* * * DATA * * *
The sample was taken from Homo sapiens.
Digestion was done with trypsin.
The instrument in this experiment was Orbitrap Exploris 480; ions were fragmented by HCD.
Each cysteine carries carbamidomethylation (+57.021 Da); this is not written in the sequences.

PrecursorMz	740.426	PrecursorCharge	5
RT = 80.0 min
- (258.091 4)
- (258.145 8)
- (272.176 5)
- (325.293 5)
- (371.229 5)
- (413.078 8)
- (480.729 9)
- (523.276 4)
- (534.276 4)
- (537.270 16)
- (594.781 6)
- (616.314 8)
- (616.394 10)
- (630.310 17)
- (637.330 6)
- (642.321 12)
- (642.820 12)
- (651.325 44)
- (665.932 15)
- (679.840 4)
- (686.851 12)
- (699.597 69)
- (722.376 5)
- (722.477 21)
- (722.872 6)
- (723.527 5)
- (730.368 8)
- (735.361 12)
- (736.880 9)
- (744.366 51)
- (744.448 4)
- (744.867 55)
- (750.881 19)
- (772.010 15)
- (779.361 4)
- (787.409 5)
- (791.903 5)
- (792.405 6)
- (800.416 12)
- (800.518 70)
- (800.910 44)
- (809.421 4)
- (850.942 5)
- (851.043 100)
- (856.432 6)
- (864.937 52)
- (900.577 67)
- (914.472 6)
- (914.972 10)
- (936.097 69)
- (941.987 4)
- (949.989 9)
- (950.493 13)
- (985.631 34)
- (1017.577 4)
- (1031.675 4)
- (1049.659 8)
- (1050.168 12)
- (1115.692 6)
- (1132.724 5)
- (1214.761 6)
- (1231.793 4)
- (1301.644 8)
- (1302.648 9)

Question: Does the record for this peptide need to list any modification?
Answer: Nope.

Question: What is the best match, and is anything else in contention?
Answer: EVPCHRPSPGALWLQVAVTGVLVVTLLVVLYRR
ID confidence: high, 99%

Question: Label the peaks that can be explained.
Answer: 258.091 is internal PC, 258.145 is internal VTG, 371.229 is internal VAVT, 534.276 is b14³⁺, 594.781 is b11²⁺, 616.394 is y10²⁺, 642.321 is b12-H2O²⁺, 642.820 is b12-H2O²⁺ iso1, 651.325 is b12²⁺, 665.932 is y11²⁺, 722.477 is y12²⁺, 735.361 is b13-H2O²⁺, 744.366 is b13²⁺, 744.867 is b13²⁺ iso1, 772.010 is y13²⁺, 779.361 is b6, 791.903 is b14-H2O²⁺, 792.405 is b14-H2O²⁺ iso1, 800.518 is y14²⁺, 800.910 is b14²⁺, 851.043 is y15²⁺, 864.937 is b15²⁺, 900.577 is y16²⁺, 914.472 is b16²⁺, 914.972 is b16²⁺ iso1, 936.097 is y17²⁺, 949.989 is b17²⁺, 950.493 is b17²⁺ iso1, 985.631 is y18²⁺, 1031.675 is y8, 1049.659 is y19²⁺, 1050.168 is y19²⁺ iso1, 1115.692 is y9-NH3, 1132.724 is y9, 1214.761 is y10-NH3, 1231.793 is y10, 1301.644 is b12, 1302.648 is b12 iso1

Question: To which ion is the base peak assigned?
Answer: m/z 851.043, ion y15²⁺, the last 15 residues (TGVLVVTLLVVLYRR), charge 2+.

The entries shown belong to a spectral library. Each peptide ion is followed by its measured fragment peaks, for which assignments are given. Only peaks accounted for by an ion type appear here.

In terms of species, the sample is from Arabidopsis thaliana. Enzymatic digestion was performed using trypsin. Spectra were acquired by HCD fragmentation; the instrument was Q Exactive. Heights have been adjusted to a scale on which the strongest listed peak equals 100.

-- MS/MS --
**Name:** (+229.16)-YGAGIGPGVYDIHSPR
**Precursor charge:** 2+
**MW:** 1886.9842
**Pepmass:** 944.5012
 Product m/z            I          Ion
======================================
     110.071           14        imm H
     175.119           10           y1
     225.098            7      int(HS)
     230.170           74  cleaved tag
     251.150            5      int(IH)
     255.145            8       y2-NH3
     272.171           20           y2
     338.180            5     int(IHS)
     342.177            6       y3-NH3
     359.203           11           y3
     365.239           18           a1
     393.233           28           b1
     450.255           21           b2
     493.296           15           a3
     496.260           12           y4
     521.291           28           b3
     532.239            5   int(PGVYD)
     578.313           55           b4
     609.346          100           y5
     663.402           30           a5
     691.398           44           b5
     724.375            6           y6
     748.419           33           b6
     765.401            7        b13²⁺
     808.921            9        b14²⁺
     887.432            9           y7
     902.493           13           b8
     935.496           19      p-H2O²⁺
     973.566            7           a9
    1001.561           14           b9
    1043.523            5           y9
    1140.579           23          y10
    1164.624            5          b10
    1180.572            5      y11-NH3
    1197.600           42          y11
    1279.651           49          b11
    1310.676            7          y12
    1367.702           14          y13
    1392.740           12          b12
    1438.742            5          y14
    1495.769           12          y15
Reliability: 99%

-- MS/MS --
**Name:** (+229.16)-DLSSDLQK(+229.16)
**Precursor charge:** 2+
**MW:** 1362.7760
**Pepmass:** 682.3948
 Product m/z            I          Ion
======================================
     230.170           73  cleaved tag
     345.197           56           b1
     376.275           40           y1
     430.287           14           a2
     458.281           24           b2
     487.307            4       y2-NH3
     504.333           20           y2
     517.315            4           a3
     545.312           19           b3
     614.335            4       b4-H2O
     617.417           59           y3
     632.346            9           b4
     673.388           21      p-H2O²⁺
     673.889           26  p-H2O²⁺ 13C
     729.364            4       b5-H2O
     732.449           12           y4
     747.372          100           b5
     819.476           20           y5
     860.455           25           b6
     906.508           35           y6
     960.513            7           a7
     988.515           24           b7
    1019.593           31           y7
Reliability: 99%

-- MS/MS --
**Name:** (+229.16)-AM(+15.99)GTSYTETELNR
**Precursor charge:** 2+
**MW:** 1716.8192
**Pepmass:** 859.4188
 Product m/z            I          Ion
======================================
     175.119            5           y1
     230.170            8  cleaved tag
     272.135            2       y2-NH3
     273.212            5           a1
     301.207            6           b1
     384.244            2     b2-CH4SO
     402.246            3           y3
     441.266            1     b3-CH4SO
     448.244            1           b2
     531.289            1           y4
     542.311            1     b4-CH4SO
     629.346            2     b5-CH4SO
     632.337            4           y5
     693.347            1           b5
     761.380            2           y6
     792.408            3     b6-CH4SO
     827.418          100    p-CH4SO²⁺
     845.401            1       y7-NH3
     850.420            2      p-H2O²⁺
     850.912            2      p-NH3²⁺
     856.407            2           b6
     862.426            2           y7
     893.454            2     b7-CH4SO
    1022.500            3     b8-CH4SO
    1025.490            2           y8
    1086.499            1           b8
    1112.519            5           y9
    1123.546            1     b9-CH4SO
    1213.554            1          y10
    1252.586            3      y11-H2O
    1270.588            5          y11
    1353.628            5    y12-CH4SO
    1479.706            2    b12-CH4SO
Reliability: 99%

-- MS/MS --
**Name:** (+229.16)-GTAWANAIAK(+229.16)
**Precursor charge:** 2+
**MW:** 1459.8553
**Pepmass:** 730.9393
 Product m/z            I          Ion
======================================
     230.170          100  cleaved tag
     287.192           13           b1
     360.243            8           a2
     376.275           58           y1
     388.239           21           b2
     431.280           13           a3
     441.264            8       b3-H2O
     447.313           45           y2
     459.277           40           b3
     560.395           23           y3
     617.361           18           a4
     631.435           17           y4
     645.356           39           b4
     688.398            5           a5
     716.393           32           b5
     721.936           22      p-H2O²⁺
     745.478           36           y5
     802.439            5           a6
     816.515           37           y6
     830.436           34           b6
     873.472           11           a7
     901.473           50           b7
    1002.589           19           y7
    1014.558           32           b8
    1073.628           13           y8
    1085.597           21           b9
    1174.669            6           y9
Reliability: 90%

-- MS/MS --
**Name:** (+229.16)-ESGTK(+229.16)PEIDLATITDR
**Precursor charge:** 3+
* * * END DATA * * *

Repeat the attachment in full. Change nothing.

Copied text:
The sample was taken from Homo sapiens.
Digestion was done with trypsin.
The instrument in this experiment was Orbitrap Exploris 480; ions were fragmented by HCD.
Each cysteine carries carbamidomethylation (+57.021 Da); this is not written in the sequences.

PrecursorMz	740.426	PrecursorCharge	5
RT = 80.0 min
- (258.091 4)
- (258.145 8)
- (272.176 5)
- (325.293 5)
- (371.229 5)
- (413.078 8)
- (480.729 9)
- (523.276 4)
- (534.276 4)
- (537.270 16)
- (594.781 6)
- (616.314 8)
- (616.394 10)
- (630.310 17)
- (637.330 6)
- (642.321 12)
- (642.820 12)
- (651.325 44)
- (665.932 15)
- (679.840 4)
- (686.851 12)
- (699.597 69)
- (722.376 5)
- (722.477 21)
- (722.872 6)
- (723.527 5)
- (730.368 8)
- (735.361 12)
- (736.880 9)
- (744.366 51)
- (744.448 4)
- (744.867 55)
- (750.881 19)
- (772.010 15)
- (779.361 4)
- (787.409 5)
- (791.903 5)
- (792.405 6)
- (800.416 12)
- (800.518 70)
- (800.910 44)
- (809.421 4)
- (850.942 5)
- (851.043 100)
- (856.432 6)
- (864.937 52)
- (900.577 67)
- (914.472 6)
- (914.972 10)
- (936.097 69)
- (941.987 4)
- (949.989 9)
- (950.493 13)
- (985.631 34)
- (1017.577 4)
- (1031.675 4)
- (1049.659 8)
- (1050.168 12)
- (1115.692 6)
- (1132.724 5)
- (1214.761 6)
- (1231.793 4)
- (1301.644 8)
- (1302.648 9)

Question: Does the record for this peptide need to list any modification?
Answer: Nope.

Question: What is the best match, and is anything else in contention?
Answer: EVPCHRPSPGALWLQVAVTGVLVVTLLVVLYRR
ID confidence: high, 99%

Question: Label the peaks that can be explained.
Answer: 258.091 is internal PC, 258.145 is internal VTG, 371.229 is internal VAVT, 534.276 is b14³⁺, 594.781 is b11²⁺, 616.394 is y10²⁺, 642.321 is b12-H2O²⁺, 642.820 is b12-H2O²⁺ iso1, 651.325 is b12²⁺, 665.932 is y11²⁺, 722.477 is y12²⁺, 735.361 is b13-H2O²⁺, 744.366 is b13²⁺, 744.867 is b13²⁺ iso1, 772.010 is y13²⁺, 779.361 is b6, 791.903 is b14-H2O²⁺, 792.405 is b14-H2O²⁺ iso1, 800.518 is y14²⁺, 800.910 is b14²⁺, 851.043 is y15²⁺, 864.937 is b15²⁺, 900.577 is y16²⁺, 914.472 is b16²⁺, 914.972 is b16²⁺ iso1, 936.097 is y17²⁺, 949.989 is b17²⁺, 950.493 is b17²⁺ iso1, 985.631 is y18²⁺, 1031.675 is y8, 1049.659 is y19²⁺, 1050.168 is y19²⁺ iso1, 1115.692 is y9-NH3, 1132.724 is y9, 1214.761 is y10-NH3, 1231.793 is y10, 1301.644 is b12, 1302.648 is b12 iso1

Question: To which ion is the base peak assigned?
Answer: m/z 851.043, ion y15²⁺, the last 15 residues (TGVLVVTLLVVLYRR), charge 2+.

The entries shown belong to a spectral library. Each peptide ion is followed by its measured fragment peaks, for which assignments are given. Only peaks accounted for by an ion type appear here.

In terms of species, the sample is from Arabidopsis thaliana. Enzymatic digestion was performed using trypsin. Spectra were acquired by HCD fragmentation; the instrument was Q Exactive. Heights have been adjusted to a scale on which the strongest listed peak equals 100.

-- MS/MS --
**Name:** (+229.16)-YGAGIGPGVYDIHSPR
**Precursor charge:** 2+
**MW:** 1886.9842
**Pepmass:** 944.5012
 Product m/z            I          Ion
======================================
     110.071           14        imm H
     175.119           10           y1
     225.098            7      int(HS)
     230.170           74  cleaved tag
     251.150            5      int(IH)
     255.145            8       y2-NH3
     272.171           20           y2
     338.180            5     int(IHS)
     342.177            6       y3-NH3
     359.203           11           y3
     365.239           18           a1
     393.233           28           b1
     450.255           21           b2
     493.296           15           a3
     496.260           12           y4
     521.291           28           b3
     532.239            5   int(PGVYD)
     578.313           55           b4
     609.346          100           y5
     663.402           30           a5
     691.398           44           b5
     724.375            6           y6
     748.419           33           b6
     765.401            7        b13²⁺
     808.921            9        b14²⁺
     887.432            9           y7
     902.493           13           b8
     935.496           19      p-H2O²⁺
     973.566            7           a9
    1001.561           14           b9
    1043.523            5           y9
    1140.579           23          y10
    1164.624            5          b10
    1180.572            5      y11-NH3
    1197.600           42          y11
    1279.651           49          b11
    1310.676            7          y12
    1367.702           14          y13
    1392.740           12          b12
    1438.742            5          y14
    1495.769           12          y15
Reliability: 99%

-- MS/MS --
**Name:** (+229.16)-DLSSDLQK(+229.16)
**Precursor charge:** 2+
**MW:** 1362.7760
**Pepmass:** 682.3948
 Product m/z            I          Ion
======================================
     230.170           73  cleaved tag
     345.197           56           b1
     376.275           40           y1
     430.287           14           a2
     458.281           24           b2
     487.307            4       y2-NH3
     504.333           20           y2
     517.315            4           a3
     545.312           19           b3
     614.335            4       b4-H2O
     617.417           59           y3
     632.346            9           b4
     673.388           21      p-H2O²⁺
     673.889           26  p-H2O²⁺ 13C
     729.364            4       b5-H2O
     732.449           12           y4
     747.372          100           b5
     819.476           20           y5
     860.455           25           b6
     906.508           35           y6
     960.513            7           a7
     988.515           24           b7
    1019.593           31           y7
Reliability: 99%

-- MS/MS --
**Name:** (+229.16)-AM(+15.99)GTSYTETELNR
**Precursor charge:** 2+
**MW:** 1716.8192
**Pepmass:** 859.4188
 Product m/z            I          Ion
======================================
     175.119            5           y1
     230.170            8  cleaved tag
     272.135            2       y2-NH3
     273.212            5           a1
     301.207            6           b1
     384.244            2     b2-CH4SO
     402.246            3           y3
     441.266            1     b3-CH4SO
     448.244            1           b2
     531.289            1           y4
     542.311            1     b4-CH4SO
     629.346            2     b5-CH4SO
     632.337            4           y5
     693.347            1           b5
     761.380            2           y6
     792.408            3     b6-CH4SO
     827.418          100    p-CH4SO²⁺
     845.401            1       y7-NH3
     850.420            2      p-H2O²⁺
     850.912            2      p-NH3²⁺
     856.407            2           b6
     862.426            2           y7
     893.454            2     b7-CH4SO
    1022.500            3     b8-CH4SO
    1025.490            2           y8
    1086.499            1           b8
    1112.519            5           y9
    1123.546            1     b9-CH4SO
    1213.554            1          y10
    1252.586            3      y11-H2O
    1270.588            5          y11
    1353.628            5    y12-CH4SO
    1479.706            2    b12-CH4SO
Reliability: 99%

-- MS/MS --
**Name:** (+229.16)-GTAWANAIAK(+229.16)
**Precursor charge:** 2+
**MW:** 1459.8553
**Pepmass:** 730.9393
 Product m/z            I          Ion
======================================
     230.170          100  cleaved tag
     287.192           13           b1
     360.243            8           a2
     376.275           58           y1
     388.239           21           b2
     431.280           13           a3
     441.264            8       b3-H2O
     447.313           45           y2
     459.277           40           b3
     560.395           23           y3
     617.361           18           a4
     631.435           17           y4
     645.356           39           b4
     688.398            5           a5
     716.393           32           b5
     721.936           22      p-H2O²⁺
     745.478           36           y5
     802.439            5           a6
     816.515           37           y6
     830.436           34           b6
     873.472           11           a7
     901.473           50           b7
    1002.589           19           y7
    1014.558           32           b8
    1073.628           13           y8
    1085.597           21           b9
    1174.669            6           y9
Reliability: 90%

-- MS/MS --
**Name:** (+229.16)-ESGTK(+229.16)PEIDLATITDR
**Precursor charge:** 3+